Wolfowitz: Chalabi Behavior ‘Puzzling’
Washington | June 22
(AP) – Deputy Defense Secretary Paul Wolfowitz insisted Tuesday that the Ahmed Chalabi’s organization provided information that helped U.S. forces in Iraq, but conceded that some of the Iraqi politician’s recent behavior was “puzzling.”
Wolfowitz, testifying before the House Armed Services Committee, denied that Chalabi was ever a favorite of the Pentagon, as he has been widely described.
More on Wolfowitz’ testimony from NYT: Wolfowitz Testifies Pentagon Misjudged the Strength of Iraqi Insurgency
Chalabi’s star has fallen in recent months because much of the intelligence his group supplied on Iraq’s alleged weapons of mass destruction programs failed to pan out. Last month, U.S. soldiers and Iraqi police raided his residence and office. Allegations then surfaced that he supplied Iran with classified U.S. intelligence on American monitoring of Iranian communications.
“There’s a mixed picture there,” he said. “We know from our commanders that some of the intelligence that his organization has provided us has saved American lives and enabled us to capture some key enemy targets.”
Responding to questions from Rep. Ike Skelton, D-Mo., the committee’s top Democrat, Wolfowitz would only say that many Iraqi exiles opposed to Saddam Hussein had contacts with Iran, Iraq’s enemy in the 1980s.
“Nothing in Iraq is black and white. I don’t think I know of any figure we’re dealing with who hasn’t had in one way or another to compromise with the incredibly difficult circumstances of the last 35 years of that country’s history,” Wolfowitz said. “It’s not surprising that many of them – and Chalabi’s not the only one – made contacts with countries like Iran or Syria or others.”
Chalabi has blamed the CIA for his problems and denied wrongdoing. The CIA and Chalabi have been at odds for years.
“I am surprised that he seems to be the target, for many years, of particular animus from some parts of this government,” Wolfowitz said. “But on the other hand, there are aspects of his recent behavior that are puzzling to me.” He did not elaborate on what those activities were.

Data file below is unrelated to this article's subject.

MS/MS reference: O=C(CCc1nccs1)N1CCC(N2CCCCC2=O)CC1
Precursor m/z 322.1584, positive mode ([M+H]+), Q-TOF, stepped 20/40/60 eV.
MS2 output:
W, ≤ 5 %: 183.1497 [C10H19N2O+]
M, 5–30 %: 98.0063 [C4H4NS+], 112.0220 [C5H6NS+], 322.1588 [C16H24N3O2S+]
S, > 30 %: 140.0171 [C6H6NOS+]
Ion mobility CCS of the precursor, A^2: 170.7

Wolfowitz said the Defense Department would provide the House panel with a classified accounting of how U.S. money supplied to Chalabi and his group was spent.
Also during his testimony, he maintained the view that al-Qaida and the government of Saddam Hussein had a mutually supportive relationship.
The claim – part of the Bush administration’s justification for invading Iraq – has been called into question again by the findings of the Sept. 11 commission, which found no evidence Iraq and al-Qaida had collaborated on terrorist attacks against the United States, but did describe some older reports of contacts.
“I don’t need proof of involvement in September 11th to be concerned that Saddam Hussein is providing mutual support to Al Qaida,” he said. “It seems to me it’s like saying if someone breeds Rottweilers and leaves the gate open but doesn’t tell the dog who to attack that he’s not operationally involved in the thing.”
Wolfowitz mentioned two pieces of information – intelligence reports of contacts between Saddam’s regime and al-Qaida operatives in the early 1990s, and the presence of the militant Abu Musab Zarqawi, an ally of Osama bin Laden, in Iraq.
The significance of both as evidence of a connection is in dispute.
Wolfowitz said Saddam’s regime “was a regime that survived with thousands of killers, and it was a regime that began making alliance with another group of killers, those people associated with bin Laden and particularly this man named Zarqawi, who has now emerged as probably the most significant author of suicide bombings in Iraq today.”